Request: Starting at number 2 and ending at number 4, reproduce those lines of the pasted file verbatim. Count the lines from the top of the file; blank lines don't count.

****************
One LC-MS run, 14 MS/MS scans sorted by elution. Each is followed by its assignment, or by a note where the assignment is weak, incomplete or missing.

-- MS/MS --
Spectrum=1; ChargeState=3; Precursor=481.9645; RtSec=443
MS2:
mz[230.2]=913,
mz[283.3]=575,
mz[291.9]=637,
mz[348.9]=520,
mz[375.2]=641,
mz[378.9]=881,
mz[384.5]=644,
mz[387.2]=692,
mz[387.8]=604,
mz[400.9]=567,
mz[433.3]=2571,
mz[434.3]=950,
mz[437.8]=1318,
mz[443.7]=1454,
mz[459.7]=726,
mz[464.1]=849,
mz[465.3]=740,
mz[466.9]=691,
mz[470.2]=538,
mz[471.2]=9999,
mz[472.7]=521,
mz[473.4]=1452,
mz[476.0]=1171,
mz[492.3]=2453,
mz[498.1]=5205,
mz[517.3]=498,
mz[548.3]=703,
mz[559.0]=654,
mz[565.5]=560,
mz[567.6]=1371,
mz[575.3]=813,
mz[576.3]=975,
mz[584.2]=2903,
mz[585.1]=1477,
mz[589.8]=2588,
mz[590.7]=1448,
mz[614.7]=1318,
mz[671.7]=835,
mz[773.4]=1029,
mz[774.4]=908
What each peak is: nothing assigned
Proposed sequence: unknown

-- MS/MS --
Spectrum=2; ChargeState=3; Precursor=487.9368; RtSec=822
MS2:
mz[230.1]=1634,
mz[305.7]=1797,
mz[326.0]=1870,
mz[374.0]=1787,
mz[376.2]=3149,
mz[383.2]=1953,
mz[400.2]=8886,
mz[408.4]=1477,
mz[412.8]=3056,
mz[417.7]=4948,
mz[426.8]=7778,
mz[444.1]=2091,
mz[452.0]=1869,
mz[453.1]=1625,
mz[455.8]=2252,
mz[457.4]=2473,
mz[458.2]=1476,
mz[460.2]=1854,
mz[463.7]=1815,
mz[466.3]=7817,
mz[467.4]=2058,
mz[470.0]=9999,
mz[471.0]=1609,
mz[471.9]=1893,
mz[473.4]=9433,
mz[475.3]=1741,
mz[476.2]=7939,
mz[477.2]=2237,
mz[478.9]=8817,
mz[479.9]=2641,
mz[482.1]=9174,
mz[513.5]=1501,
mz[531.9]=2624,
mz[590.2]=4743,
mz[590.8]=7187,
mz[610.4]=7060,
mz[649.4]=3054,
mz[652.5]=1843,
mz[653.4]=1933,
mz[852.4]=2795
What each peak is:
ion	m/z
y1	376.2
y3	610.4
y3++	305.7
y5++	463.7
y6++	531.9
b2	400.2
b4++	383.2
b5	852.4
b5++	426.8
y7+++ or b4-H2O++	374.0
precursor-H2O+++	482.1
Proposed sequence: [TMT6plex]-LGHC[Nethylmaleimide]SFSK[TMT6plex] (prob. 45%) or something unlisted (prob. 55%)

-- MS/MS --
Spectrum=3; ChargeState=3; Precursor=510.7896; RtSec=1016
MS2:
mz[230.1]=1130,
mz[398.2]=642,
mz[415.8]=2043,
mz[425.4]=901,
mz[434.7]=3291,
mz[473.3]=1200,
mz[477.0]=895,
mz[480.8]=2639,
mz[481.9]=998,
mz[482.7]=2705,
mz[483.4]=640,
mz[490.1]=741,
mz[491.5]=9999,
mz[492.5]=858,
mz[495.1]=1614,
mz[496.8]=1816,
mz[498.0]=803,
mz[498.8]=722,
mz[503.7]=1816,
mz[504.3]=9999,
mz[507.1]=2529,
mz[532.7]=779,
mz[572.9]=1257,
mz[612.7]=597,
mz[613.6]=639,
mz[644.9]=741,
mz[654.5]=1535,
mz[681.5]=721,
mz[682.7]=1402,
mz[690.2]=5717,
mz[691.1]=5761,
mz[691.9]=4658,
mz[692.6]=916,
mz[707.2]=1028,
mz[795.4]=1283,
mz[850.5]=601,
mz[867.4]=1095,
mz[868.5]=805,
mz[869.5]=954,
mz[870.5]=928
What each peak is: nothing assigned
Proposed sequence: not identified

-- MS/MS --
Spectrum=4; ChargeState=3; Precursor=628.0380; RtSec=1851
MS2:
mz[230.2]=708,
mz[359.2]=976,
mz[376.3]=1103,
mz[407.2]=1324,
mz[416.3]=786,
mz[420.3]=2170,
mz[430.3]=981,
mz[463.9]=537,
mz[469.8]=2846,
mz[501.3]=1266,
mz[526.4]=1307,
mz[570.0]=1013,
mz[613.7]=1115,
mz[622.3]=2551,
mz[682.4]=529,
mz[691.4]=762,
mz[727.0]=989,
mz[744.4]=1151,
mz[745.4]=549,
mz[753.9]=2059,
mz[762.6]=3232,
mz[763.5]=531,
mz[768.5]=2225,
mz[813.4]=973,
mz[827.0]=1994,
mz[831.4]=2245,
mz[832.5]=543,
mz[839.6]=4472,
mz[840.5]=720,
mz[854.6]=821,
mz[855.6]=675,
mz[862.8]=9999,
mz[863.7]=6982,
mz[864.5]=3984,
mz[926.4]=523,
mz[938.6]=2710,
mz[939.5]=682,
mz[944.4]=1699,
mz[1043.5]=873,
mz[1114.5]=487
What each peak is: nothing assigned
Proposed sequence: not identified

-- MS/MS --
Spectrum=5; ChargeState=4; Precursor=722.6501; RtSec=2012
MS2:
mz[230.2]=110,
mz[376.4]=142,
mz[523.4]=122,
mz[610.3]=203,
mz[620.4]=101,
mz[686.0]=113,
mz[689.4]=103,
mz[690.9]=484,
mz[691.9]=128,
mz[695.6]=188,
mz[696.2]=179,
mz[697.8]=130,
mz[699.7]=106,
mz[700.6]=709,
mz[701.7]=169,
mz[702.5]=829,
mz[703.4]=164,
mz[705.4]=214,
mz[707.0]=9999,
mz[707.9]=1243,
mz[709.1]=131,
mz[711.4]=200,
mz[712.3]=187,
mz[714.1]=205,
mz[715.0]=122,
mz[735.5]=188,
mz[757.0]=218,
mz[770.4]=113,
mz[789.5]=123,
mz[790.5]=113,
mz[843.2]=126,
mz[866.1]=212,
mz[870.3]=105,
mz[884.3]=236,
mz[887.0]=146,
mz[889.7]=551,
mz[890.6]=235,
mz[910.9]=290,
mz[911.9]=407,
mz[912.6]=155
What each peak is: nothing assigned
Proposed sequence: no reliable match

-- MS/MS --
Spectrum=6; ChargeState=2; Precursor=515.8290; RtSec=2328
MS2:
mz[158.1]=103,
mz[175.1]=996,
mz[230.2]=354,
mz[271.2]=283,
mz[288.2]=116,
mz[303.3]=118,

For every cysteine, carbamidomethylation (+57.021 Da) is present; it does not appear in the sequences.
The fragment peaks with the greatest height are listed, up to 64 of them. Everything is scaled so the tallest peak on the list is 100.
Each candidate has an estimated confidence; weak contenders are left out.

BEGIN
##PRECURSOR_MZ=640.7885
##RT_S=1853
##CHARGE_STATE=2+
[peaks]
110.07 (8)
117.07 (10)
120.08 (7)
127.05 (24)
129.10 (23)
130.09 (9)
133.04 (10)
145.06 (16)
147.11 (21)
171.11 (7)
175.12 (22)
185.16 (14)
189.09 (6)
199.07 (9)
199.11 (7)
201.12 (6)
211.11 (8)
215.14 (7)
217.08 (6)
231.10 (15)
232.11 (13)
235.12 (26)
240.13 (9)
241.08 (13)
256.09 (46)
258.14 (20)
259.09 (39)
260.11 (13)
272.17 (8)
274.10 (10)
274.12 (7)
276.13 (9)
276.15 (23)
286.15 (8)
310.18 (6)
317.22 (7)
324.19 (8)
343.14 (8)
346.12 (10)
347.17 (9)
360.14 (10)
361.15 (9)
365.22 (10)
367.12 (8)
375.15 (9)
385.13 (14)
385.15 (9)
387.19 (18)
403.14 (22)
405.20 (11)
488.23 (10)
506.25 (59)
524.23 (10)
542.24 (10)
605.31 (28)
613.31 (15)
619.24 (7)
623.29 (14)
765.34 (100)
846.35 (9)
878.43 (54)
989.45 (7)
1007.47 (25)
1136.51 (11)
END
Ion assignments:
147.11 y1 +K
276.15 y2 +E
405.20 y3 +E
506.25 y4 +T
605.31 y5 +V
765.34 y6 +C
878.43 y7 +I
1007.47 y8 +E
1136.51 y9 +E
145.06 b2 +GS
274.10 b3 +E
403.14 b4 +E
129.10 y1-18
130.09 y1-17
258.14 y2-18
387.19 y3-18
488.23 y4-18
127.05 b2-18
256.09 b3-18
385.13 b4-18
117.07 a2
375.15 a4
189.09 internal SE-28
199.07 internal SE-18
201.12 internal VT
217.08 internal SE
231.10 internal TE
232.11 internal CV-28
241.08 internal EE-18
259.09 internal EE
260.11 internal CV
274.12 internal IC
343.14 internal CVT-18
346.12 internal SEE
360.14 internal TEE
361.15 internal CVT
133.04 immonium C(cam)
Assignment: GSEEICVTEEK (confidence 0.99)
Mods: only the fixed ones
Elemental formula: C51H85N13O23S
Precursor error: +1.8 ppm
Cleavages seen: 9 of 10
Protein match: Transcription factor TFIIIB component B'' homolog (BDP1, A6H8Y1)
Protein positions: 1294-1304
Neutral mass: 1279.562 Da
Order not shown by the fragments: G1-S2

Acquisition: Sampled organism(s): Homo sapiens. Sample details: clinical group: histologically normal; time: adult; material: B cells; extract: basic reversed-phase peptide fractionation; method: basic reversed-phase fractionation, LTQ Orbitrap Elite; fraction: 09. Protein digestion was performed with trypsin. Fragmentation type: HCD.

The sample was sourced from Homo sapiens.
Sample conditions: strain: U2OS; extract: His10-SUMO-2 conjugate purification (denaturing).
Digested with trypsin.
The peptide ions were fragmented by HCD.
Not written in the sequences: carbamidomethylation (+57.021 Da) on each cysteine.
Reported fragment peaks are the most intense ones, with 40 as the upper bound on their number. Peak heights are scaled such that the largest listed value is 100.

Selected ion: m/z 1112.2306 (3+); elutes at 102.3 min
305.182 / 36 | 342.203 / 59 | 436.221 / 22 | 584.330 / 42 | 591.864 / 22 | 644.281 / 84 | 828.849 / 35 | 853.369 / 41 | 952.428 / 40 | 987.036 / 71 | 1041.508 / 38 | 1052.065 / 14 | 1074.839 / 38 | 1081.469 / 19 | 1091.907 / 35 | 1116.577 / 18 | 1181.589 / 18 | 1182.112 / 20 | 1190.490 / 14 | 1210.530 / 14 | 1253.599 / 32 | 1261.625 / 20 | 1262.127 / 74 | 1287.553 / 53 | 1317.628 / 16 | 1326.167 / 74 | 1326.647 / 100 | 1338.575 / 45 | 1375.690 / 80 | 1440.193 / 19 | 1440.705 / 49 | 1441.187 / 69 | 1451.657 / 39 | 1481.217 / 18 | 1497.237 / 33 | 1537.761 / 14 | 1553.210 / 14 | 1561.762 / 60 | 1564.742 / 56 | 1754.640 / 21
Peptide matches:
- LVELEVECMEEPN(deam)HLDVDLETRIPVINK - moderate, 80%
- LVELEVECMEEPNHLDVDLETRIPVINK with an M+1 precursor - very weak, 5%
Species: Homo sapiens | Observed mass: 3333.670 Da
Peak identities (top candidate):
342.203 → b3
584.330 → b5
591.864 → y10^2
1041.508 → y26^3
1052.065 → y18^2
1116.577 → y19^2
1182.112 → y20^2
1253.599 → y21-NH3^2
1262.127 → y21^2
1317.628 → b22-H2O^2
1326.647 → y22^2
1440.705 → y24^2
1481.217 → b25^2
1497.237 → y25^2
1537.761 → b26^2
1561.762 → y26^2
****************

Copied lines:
-- MS/MS --
Spectrum=1; ChargeState=3; Precursor=481.9645; RtSec=443
MS2: